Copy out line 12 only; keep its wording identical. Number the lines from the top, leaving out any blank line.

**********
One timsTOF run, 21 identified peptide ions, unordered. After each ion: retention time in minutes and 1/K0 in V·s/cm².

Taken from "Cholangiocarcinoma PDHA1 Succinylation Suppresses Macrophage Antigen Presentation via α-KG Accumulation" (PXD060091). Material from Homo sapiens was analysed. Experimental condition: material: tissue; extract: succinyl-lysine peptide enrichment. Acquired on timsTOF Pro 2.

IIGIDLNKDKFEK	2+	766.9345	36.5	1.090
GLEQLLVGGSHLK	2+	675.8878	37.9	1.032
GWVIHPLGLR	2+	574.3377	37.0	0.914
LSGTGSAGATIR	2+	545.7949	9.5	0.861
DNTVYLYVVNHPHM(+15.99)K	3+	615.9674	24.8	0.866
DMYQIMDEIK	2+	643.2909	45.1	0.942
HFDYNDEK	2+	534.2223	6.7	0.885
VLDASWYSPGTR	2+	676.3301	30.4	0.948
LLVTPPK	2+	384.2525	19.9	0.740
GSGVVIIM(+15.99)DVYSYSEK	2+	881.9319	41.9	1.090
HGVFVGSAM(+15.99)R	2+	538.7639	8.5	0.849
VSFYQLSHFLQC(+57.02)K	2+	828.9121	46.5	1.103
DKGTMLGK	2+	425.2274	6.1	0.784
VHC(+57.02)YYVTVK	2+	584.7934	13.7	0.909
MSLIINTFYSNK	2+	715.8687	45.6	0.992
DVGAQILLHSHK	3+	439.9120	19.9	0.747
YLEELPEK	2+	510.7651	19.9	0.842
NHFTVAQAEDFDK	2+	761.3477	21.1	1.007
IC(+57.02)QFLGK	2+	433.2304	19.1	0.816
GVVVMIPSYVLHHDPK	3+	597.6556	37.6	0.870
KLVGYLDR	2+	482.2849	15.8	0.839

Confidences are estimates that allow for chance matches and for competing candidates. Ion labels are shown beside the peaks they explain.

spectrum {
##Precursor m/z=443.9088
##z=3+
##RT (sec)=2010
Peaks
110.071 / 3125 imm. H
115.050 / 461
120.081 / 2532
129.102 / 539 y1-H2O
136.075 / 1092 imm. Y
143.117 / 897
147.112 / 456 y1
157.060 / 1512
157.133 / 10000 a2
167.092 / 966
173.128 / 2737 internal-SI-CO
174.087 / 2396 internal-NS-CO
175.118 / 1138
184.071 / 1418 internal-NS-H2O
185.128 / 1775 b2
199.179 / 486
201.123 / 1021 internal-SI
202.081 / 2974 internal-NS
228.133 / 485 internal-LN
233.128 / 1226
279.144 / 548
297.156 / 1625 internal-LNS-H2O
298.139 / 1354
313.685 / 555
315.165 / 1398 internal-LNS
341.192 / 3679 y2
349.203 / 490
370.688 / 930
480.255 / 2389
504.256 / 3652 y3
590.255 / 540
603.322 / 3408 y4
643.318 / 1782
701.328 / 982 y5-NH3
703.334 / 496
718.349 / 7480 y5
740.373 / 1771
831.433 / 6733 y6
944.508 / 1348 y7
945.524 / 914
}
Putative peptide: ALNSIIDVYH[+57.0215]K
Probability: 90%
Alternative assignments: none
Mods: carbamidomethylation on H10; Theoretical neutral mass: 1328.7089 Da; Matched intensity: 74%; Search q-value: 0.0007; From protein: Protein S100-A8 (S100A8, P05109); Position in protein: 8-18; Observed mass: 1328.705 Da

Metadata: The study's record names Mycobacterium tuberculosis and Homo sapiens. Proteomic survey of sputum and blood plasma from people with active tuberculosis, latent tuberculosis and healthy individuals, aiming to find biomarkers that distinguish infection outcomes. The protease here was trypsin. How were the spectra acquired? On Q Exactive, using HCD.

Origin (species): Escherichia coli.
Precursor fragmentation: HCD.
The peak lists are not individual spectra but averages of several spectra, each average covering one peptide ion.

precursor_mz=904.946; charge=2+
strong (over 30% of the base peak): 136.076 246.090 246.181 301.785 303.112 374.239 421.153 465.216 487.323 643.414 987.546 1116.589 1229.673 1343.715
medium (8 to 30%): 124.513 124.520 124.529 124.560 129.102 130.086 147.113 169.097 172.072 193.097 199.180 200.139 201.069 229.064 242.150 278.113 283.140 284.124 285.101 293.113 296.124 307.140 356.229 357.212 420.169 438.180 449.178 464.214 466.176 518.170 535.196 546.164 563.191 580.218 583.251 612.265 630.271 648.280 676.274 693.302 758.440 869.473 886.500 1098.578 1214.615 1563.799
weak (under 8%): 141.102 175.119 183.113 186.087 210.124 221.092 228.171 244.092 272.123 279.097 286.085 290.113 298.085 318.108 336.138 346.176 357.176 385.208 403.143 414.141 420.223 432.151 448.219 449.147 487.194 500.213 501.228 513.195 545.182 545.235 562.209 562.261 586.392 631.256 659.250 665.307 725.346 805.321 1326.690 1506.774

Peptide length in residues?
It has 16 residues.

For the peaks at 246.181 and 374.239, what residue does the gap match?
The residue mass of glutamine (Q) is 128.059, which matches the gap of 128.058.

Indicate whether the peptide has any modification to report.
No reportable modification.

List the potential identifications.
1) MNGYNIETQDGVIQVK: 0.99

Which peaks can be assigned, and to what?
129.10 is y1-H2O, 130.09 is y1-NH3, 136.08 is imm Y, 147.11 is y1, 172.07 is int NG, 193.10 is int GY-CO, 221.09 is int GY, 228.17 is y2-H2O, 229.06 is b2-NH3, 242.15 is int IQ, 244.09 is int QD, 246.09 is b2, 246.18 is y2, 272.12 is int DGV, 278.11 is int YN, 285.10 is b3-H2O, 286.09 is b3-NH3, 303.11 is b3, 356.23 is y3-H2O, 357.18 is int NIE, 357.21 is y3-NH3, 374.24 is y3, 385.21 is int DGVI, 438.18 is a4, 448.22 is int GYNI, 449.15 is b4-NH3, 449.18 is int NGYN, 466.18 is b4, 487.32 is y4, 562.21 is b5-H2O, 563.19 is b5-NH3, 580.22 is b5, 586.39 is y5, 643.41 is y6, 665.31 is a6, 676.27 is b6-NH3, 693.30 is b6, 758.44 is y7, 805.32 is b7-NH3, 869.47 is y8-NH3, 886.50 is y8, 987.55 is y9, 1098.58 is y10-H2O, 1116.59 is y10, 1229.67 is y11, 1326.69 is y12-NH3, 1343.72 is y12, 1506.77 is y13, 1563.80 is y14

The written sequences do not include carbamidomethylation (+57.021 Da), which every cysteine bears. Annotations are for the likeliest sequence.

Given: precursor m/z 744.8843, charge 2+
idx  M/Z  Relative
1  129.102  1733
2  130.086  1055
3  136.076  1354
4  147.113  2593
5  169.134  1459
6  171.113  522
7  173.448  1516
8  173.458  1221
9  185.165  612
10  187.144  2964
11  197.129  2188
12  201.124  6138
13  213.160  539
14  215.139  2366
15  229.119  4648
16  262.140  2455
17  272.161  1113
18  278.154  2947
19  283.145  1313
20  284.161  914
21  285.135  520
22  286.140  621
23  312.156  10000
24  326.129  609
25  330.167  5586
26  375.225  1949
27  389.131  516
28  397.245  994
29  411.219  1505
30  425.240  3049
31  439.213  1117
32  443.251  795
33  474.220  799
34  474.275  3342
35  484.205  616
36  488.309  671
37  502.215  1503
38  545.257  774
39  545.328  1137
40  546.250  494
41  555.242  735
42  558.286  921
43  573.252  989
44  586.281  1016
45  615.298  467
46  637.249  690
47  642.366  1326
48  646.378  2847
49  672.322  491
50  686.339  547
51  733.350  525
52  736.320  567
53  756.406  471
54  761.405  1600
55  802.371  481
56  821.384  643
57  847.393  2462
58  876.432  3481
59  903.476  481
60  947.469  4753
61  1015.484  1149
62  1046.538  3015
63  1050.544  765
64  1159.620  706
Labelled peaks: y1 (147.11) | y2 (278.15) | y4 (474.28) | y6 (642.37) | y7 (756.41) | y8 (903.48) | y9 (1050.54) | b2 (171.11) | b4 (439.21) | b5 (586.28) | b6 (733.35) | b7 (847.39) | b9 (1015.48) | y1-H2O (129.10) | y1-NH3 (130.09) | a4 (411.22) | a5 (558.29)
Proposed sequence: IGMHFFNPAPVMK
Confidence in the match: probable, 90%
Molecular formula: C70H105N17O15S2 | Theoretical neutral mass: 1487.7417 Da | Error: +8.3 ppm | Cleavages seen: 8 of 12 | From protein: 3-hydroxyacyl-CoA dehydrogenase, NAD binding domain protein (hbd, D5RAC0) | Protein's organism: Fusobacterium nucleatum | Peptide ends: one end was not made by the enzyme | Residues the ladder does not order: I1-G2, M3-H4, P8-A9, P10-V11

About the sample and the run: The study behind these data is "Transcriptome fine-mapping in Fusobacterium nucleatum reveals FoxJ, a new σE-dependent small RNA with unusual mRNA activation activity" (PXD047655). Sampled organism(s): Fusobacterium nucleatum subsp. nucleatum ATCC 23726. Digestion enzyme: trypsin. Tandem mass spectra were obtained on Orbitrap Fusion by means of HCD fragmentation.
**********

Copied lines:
GSGVVIIM(+15.99)DVYSYSEK	2+	881.9319	41.9	1.090